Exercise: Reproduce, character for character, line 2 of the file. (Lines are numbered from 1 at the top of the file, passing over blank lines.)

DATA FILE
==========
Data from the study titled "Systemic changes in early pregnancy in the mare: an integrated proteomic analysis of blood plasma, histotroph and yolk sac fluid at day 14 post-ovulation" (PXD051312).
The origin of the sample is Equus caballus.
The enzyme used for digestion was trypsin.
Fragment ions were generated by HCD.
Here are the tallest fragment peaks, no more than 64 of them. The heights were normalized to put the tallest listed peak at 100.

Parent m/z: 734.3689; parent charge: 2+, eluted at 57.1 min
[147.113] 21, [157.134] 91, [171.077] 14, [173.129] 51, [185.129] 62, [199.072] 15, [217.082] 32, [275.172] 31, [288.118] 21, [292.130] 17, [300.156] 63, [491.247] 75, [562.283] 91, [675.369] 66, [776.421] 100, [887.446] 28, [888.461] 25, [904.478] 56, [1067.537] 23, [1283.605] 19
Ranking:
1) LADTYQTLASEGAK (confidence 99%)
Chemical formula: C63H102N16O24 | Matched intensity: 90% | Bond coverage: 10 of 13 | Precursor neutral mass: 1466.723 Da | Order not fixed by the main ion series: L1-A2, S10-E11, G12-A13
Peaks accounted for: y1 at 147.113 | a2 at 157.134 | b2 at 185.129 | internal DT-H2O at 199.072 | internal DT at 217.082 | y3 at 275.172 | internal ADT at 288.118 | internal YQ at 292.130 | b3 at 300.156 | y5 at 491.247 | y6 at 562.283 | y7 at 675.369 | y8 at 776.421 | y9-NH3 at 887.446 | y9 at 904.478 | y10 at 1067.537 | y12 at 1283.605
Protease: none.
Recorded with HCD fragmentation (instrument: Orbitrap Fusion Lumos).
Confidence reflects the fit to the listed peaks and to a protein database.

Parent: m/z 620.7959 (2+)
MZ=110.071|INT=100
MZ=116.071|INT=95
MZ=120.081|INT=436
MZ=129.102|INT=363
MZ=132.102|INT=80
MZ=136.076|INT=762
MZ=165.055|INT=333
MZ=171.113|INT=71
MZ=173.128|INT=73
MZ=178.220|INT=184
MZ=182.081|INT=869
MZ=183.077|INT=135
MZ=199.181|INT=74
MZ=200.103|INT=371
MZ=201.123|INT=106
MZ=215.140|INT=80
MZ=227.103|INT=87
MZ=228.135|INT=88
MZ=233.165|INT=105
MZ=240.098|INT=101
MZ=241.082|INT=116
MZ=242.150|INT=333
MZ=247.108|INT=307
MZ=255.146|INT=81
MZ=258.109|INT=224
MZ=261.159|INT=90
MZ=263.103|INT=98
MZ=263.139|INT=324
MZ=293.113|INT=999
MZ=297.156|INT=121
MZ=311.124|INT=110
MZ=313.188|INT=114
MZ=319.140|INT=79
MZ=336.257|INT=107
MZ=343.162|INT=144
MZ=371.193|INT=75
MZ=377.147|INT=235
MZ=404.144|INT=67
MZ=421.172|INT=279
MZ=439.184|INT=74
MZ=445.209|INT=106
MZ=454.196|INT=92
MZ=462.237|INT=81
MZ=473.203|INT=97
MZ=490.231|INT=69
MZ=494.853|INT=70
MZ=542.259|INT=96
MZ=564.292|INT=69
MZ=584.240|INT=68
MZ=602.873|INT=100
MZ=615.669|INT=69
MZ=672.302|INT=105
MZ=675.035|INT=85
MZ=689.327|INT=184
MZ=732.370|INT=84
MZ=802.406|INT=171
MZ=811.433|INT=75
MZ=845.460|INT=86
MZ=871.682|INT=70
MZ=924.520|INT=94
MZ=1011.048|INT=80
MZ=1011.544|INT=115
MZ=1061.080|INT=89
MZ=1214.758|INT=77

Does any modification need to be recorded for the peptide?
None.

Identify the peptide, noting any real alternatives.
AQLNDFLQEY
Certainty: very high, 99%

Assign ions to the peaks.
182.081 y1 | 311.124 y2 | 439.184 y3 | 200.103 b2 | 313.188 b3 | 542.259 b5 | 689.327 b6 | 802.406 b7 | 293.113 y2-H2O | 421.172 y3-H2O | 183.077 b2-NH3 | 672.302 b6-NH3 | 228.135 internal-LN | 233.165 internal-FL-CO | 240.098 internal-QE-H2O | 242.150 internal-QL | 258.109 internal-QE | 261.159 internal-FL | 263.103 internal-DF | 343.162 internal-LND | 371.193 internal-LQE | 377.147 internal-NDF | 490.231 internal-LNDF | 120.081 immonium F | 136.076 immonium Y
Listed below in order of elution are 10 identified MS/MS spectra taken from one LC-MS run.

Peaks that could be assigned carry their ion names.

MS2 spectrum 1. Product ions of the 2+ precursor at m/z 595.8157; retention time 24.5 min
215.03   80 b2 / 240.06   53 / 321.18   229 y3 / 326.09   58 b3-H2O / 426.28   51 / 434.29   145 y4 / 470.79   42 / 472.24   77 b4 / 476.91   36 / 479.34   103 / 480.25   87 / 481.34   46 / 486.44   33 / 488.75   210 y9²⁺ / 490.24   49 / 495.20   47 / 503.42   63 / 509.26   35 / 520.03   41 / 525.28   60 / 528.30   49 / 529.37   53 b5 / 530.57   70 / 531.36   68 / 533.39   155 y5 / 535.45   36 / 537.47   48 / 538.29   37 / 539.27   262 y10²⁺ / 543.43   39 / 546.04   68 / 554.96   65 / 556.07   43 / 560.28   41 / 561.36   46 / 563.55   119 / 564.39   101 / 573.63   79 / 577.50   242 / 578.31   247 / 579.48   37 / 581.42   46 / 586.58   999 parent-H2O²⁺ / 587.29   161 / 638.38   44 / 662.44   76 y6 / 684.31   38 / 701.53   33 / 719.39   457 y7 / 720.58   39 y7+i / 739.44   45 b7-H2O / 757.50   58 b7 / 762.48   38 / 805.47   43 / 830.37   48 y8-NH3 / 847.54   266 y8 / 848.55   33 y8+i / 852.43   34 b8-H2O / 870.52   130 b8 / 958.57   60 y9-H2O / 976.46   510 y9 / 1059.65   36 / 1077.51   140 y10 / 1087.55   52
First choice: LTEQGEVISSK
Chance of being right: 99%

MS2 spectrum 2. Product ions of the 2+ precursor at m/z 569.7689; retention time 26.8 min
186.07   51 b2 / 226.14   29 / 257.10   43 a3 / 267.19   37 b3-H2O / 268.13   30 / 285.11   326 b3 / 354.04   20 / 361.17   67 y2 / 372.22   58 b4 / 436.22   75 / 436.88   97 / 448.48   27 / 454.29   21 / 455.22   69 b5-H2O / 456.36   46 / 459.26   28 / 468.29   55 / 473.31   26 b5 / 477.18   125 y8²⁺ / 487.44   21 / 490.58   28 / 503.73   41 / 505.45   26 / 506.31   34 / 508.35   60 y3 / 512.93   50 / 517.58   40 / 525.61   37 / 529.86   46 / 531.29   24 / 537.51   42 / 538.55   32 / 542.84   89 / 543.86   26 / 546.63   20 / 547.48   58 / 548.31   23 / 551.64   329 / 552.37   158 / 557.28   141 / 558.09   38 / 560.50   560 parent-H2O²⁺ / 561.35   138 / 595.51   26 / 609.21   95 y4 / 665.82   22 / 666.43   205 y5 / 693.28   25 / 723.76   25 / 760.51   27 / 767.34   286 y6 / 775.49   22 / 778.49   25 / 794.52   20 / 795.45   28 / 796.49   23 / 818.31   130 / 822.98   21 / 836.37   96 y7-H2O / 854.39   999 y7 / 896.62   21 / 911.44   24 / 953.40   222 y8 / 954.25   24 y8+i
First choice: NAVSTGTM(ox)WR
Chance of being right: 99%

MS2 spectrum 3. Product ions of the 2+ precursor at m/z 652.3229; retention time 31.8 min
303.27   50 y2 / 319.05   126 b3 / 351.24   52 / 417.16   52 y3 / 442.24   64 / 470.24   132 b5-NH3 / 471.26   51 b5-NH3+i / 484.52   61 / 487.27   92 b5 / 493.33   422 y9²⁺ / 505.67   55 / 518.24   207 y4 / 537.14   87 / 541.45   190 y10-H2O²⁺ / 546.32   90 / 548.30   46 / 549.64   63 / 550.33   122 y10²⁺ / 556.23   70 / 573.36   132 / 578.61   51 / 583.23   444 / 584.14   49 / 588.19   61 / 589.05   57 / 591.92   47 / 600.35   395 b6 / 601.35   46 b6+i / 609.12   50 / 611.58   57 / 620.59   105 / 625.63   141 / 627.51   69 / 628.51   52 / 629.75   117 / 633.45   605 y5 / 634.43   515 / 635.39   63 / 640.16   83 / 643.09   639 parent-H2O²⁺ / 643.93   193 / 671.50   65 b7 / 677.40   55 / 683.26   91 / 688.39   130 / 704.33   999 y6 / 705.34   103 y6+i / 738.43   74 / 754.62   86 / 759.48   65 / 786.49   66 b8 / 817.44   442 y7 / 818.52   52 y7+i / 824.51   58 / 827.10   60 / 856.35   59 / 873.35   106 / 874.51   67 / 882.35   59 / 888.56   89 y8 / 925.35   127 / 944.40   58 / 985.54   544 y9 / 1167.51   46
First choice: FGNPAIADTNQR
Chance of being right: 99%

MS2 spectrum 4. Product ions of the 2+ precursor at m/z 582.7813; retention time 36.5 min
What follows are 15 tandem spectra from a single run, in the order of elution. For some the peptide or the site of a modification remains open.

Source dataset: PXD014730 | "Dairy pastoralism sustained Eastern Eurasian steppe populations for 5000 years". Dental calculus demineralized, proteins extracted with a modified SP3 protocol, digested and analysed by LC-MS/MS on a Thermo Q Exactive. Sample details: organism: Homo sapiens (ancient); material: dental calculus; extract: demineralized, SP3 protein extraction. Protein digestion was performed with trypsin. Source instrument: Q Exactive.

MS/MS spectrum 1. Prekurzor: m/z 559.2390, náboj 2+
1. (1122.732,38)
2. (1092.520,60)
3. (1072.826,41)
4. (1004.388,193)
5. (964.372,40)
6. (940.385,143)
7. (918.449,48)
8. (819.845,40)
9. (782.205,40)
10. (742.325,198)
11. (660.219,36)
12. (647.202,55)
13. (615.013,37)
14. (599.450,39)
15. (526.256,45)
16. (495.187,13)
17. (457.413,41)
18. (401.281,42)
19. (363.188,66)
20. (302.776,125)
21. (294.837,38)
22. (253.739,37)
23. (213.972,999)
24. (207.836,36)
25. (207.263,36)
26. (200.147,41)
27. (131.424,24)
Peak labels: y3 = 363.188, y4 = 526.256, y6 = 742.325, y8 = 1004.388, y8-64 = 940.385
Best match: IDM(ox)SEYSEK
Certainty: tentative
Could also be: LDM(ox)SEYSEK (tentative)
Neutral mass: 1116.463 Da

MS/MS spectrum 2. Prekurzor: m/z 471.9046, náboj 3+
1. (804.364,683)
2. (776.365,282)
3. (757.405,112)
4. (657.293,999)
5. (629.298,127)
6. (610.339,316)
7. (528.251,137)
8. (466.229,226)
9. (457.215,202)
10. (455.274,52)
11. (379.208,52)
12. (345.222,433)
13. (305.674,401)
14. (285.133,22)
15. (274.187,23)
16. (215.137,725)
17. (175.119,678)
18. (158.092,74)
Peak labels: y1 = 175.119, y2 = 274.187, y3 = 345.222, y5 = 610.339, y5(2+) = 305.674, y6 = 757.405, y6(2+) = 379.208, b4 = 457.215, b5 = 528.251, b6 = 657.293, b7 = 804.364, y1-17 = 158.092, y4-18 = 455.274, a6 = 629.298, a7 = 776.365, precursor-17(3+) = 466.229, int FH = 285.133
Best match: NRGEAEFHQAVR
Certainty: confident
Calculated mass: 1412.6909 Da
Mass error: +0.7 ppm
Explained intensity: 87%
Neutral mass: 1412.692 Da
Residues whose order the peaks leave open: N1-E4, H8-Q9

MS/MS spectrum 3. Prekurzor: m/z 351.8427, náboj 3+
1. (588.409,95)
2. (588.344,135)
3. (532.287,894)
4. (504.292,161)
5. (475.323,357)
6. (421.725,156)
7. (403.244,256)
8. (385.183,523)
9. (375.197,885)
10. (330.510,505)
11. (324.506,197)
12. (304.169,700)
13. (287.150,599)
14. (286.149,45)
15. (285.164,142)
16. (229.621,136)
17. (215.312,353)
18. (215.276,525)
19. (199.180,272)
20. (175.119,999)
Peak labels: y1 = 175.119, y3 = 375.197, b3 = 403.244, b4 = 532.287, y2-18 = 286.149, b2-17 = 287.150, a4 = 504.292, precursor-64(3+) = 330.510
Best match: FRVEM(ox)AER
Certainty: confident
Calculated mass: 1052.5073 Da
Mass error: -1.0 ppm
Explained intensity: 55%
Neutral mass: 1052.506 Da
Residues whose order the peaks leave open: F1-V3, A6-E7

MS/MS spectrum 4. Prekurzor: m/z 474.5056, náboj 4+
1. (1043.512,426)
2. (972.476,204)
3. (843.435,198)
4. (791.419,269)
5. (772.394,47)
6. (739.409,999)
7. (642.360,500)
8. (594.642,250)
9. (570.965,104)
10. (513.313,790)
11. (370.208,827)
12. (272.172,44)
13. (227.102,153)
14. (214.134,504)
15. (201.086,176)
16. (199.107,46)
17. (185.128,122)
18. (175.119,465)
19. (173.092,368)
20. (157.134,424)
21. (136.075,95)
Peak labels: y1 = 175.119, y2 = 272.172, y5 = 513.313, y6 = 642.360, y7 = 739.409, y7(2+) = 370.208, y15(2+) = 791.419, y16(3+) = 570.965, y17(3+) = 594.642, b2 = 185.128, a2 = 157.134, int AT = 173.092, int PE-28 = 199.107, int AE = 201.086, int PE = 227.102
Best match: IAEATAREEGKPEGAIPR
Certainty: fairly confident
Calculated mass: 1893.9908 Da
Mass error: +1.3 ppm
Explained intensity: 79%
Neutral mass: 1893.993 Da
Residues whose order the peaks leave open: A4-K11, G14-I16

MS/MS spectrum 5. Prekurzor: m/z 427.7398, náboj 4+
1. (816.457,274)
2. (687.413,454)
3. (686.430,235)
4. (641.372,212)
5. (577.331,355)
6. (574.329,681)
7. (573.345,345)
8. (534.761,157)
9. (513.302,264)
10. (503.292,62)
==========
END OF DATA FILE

The origin of the sample is Equus caballus.